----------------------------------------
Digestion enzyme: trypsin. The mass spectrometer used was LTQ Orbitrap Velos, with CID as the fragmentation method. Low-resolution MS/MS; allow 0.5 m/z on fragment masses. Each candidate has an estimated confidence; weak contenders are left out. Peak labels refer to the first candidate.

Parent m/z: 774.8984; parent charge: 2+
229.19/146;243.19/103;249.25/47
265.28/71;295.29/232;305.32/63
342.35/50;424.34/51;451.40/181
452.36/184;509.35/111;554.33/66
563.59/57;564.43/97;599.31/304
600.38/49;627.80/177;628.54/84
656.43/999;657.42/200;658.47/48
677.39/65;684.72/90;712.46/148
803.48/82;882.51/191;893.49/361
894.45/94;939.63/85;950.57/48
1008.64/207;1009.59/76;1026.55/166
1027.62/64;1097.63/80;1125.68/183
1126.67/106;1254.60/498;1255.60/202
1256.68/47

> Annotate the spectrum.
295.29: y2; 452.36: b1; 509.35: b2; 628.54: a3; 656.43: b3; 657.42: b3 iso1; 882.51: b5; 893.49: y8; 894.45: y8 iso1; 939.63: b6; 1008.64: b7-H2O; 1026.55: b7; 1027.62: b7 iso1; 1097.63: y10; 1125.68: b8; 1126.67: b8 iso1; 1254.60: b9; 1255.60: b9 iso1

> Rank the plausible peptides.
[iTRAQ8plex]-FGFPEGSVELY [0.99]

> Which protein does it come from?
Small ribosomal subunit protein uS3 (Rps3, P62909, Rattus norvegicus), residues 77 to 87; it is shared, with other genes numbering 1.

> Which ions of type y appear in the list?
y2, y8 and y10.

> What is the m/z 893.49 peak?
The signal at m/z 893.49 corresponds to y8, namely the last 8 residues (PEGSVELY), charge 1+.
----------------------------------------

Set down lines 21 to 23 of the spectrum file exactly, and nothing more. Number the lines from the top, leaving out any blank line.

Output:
> Which protein does it come from?
Small ribosomal subunit protein uS3 (Rps3, P62909, Rattus norvegicus), residues 77 to 87; it is shared, with other genes numbering 1.

> Which ions of type y appear in the list?